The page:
The gist of the committee's endeavors up to the present time is best expressed in the words of one of its members—Miss Ida Tarbell, the writer. According to Miss Tarbell, the committee's first word to the women of the land—the word of the National Government which speaks through it—is: "Do that which lies nearest at hand. Find out just where and how much is needed and where it ought to be done. Then go on doing it, until there is greater need for something else you can do."
It is in plain and practical statements such as this that the Committee on Women's Defense Work of the Council of National Defense shows most clearly its genuine worth and efficiency.
The War Organizations
At the outbreak of the war many organizations of women—each attempting to solve some phase of the stupendous problem which the nation faced—came into existence. Most of these organizations were local and some of them were worse than merely local—-they were trivial, Ofttimes they were fed upon vanity, either the vanity of the women who organized them, and so assumed an official title, some little pomp or adulation and a place in the public eye, or else the individual vanity of all the members who may have had natty little uniforms and a desire for some adulation from the outer world. In several cases these organizations purchased rifles or revolvers and planned to hold marksmanship contests. One of them announced "shooting afternoons over which hostesses of social prominence will preside. Special chaperons will be provided for children's afternoons."
Some of these organizations have already died. It would not be fair to say that the least of them did not accomplish genuine good; that they did not do at least their small part toward the awakening of the women of the land to a national peril, to the need for national service on their part as well as on the part of the men. Some of the best of them—like the Comforts Committee of the Navy League, which at its New York headquarters has sold from four hundred dollars' to fifteen hundred dollars' worth of wool a day, for women to knit into sweaters for the enlisted men—have survived the hard and tedious months of genuine work that were bound to follow the exciting days of novelty and organization. And the biggest of them, The National League for Woman's Service, has been organized firmly and upon a very definite basis.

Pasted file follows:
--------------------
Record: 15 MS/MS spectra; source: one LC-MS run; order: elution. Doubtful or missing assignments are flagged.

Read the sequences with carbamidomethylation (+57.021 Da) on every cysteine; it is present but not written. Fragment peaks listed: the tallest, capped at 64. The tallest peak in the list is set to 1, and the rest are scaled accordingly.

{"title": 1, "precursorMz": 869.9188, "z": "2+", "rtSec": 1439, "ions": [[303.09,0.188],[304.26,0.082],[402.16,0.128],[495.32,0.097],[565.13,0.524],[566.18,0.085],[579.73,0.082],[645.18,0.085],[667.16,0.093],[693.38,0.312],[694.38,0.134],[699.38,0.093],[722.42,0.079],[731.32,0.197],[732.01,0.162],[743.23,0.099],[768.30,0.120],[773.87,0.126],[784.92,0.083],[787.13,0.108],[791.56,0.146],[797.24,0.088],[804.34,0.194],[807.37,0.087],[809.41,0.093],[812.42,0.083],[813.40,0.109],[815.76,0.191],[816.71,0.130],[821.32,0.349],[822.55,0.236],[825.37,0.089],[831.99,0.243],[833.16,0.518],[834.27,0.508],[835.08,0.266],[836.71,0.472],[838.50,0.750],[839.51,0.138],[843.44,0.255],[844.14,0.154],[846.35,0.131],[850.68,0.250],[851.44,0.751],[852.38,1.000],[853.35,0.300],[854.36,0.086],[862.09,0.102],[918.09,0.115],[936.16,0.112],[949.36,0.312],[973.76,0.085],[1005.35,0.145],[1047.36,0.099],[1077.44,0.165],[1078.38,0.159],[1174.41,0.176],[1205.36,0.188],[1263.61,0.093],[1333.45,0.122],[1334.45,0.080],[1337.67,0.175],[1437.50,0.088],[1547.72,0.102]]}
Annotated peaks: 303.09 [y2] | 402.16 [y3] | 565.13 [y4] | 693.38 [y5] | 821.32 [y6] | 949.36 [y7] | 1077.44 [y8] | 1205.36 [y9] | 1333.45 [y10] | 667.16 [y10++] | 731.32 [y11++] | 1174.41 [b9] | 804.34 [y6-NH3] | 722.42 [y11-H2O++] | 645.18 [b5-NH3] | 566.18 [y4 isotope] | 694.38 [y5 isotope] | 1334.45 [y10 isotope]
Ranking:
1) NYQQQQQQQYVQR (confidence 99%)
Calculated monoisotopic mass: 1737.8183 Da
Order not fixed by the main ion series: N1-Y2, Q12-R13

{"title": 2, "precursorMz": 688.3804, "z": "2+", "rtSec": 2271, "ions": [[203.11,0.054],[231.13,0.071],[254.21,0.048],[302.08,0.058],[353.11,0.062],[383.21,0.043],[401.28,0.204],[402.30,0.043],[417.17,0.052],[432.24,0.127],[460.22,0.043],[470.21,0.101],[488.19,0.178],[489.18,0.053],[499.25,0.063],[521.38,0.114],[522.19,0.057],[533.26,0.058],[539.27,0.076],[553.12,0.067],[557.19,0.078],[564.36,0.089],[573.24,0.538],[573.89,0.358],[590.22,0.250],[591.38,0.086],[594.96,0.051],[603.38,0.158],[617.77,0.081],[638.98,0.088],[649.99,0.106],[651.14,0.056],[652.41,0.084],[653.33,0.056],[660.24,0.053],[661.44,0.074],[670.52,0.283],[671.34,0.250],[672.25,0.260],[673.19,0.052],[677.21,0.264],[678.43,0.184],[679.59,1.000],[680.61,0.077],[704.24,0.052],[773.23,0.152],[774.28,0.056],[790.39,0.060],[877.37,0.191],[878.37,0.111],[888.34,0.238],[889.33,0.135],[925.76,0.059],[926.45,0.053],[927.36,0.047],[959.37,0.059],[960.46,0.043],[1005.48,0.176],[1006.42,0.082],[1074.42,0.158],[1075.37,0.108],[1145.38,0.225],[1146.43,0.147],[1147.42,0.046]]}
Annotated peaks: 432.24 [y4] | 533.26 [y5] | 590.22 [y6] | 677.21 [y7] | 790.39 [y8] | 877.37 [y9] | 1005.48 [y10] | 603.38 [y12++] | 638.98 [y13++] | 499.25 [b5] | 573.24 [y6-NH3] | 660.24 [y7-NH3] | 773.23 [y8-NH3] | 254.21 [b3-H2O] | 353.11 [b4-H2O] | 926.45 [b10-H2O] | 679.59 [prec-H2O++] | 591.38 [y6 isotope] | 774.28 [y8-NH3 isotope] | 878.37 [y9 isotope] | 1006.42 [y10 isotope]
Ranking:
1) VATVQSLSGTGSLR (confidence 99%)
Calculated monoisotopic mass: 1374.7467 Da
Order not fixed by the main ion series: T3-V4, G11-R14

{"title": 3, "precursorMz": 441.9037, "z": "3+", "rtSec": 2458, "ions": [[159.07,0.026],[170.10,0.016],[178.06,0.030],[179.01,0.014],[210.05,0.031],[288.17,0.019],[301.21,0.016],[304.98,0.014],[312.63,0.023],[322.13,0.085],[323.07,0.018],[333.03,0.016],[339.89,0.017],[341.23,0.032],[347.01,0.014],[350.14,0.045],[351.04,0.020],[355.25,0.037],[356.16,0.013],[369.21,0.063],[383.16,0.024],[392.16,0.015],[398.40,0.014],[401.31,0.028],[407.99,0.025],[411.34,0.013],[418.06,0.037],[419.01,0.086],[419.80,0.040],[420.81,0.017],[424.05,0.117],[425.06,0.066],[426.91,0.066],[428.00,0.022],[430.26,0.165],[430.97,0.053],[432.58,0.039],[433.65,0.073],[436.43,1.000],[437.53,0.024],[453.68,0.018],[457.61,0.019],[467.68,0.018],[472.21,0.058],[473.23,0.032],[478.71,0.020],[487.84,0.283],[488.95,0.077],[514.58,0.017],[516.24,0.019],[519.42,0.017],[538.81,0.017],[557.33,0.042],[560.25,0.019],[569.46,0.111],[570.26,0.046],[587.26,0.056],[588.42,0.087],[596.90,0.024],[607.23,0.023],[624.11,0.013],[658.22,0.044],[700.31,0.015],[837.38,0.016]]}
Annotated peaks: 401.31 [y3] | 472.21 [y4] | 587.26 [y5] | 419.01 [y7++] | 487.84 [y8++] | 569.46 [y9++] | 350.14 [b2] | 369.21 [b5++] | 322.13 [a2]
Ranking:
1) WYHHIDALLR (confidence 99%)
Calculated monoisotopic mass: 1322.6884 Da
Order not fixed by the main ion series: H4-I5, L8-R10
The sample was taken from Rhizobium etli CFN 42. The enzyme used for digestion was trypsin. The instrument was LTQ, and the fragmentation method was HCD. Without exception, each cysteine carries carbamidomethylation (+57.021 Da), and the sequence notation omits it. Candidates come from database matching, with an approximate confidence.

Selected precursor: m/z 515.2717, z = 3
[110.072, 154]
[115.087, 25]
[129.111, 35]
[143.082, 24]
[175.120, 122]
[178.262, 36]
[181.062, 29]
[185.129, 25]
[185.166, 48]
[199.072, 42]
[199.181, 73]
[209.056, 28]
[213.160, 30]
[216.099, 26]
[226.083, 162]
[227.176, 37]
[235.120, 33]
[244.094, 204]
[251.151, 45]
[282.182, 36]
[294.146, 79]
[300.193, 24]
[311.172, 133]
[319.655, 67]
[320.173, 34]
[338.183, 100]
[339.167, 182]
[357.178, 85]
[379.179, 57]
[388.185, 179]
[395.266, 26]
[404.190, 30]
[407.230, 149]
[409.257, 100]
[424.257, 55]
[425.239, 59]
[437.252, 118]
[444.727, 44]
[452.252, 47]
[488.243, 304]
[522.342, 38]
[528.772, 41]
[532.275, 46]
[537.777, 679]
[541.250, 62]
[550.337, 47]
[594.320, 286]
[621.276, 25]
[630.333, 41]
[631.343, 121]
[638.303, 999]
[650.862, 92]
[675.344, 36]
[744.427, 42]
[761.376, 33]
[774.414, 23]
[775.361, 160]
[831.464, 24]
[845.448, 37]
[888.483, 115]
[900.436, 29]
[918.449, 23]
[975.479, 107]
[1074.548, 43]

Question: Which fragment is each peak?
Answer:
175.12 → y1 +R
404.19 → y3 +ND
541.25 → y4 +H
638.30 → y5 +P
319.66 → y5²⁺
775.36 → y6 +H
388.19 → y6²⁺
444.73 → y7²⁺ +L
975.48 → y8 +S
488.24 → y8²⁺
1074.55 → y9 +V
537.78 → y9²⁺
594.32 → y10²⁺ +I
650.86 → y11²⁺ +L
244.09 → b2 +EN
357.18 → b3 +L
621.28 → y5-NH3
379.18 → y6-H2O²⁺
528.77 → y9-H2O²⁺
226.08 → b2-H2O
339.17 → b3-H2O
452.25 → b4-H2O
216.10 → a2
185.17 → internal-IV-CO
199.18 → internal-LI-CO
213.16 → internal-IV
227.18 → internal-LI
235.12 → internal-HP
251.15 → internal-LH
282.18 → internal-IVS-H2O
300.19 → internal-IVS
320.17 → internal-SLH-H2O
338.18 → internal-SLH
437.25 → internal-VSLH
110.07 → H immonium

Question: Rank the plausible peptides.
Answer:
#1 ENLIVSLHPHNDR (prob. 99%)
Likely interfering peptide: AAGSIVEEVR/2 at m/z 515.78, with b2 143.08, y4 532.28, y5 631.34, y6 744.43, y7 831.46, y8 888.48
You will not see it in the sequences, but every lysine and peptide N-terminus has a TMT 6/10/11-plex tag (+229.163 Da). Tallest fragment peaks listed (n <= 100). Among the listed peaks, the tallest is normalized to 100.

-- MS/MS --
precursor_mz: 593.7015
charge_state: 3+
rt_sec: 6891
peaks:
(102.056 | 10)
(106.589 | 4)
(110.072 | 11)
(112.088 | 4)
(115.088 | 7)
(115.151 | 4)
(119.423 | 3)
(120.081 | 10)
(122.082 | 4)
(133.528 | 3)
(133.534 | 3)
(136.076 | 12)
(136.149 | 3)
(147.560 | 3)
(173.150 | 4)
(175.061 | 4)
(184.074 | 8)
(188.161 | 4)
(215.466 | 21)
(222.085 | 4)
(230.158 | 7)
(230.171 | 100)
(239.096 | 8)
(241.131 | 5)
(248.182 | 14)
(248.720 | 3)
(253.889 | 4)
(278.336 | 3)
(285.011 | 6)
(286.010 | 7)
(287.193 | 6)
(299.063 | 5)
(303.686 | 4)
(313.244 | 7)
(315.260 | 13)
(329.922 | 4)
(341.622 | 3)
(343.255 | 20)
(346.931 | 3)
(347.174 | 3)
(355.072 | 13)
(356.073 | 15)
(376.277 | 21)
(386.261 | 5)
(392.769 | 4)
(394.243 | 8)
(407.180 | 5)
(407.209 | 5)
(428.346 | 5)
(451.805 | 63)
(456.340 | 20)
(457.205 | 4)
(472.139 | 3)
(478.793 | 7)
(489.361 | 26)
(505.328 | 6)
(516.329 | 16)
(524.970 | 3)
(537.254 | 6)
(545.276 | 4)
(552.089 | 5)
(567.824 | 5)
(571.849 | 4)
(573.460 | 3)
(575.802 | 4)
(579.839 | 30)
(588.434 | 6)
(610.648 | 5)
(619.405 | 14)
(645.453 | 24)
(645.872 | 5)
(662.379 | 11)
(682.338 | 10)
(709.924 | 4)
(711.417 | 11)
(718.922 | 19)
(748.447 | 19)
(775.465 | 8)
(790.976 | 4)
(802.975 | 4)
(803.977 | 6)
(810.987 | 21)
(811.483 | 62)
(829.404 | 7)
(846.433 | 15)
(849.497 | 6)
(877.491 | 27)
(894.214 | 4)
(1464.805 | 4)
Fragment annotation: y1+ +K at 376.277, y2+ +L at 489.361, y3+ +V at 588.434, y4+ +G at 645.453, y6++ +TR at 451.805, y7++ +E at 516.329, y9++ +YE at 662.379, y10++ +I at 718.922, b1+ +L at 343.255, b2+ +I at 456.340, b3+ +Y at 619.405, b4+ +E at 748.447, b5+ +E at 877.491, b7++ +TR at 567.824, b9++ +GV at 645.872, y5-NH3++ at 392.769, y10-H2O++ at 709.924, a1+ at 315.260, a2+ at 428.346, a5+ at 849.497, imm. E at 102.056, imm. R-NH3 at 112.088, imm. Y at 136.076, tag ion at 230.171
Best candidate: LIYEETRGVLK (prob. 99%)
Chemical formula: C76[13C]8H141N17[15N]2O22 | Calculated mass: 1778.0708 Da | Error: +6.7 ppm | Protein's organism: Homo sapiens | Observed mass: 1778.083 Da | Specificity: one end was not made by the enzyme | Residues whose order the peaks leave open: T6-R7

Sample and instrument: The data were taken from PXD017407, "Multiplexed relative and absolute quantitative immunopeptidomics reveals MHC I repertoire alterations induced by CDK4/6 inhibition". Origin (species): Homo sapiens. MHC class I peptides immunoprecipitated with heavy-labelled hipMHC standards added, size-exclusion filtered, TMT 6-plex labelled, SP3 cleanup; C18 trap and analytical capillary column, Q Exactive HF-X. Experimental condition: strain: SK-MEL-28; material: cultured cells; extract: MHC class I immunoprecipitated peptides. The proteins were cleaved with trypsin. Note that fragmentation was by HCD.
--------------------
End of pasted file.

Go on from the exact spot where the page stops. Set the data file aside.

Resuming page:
This League came into existence early in the present year; some weeks before our declaration of war against Germany. Its founders had seen the changing conditions of women's employment in the United States ever since the day when the Hohenzollern host began its ruthless march across bleeding Belgium. It had thought to formulate those changes carefully, so there should be no panic, and economically, so that woman could take her new jobs with an assurance of fairness as to both pay and hours of labor. Then came our own dramatic entrance into the war. The dispatching of von Bernstorff, the great message of the President, the declaration itself—and the settling down of the nation into making itself fit for fighting. The immediate scope of the League was changed—almost instantly. It turned its first attention from the problem of the industrial line to that of the fighting line
Nurses was its first thought. But nursing is one of the chief functions of the long-established Red Cross, and the National League for Woman's Service had no intention of competing or interfering with that older organization. But there were many other things that the League could do. It could provide decent entertainment and sociability for the soldiers and the sailors at their land bases and in the cantonments. The entertainments which ahead' have been organized and which are given each Saturday evening at the League's New York headquarters, to the sailors who are stationed there, are in no small way a drill for the larger affairs which it hopes to organize when the big army cantonments are finished. Ice-cream and cake for the soldiers and the sailors, cigars and cigarets too—best of all a smile, a shake of the hand, and a real friendly welcome—these are the things that count.
Then, too, there is the problem of the army cook. Why should big-husky boys who can shoulder a gun and upon proper occasion make good use of it, spend their time concocting beef stew or stodgily kneading biscuits? The League is advertising for army cooks—proficient cooks, real cooks, if you please, who can give the boys at the front something that is at least reminiscent of the cooking at the home table.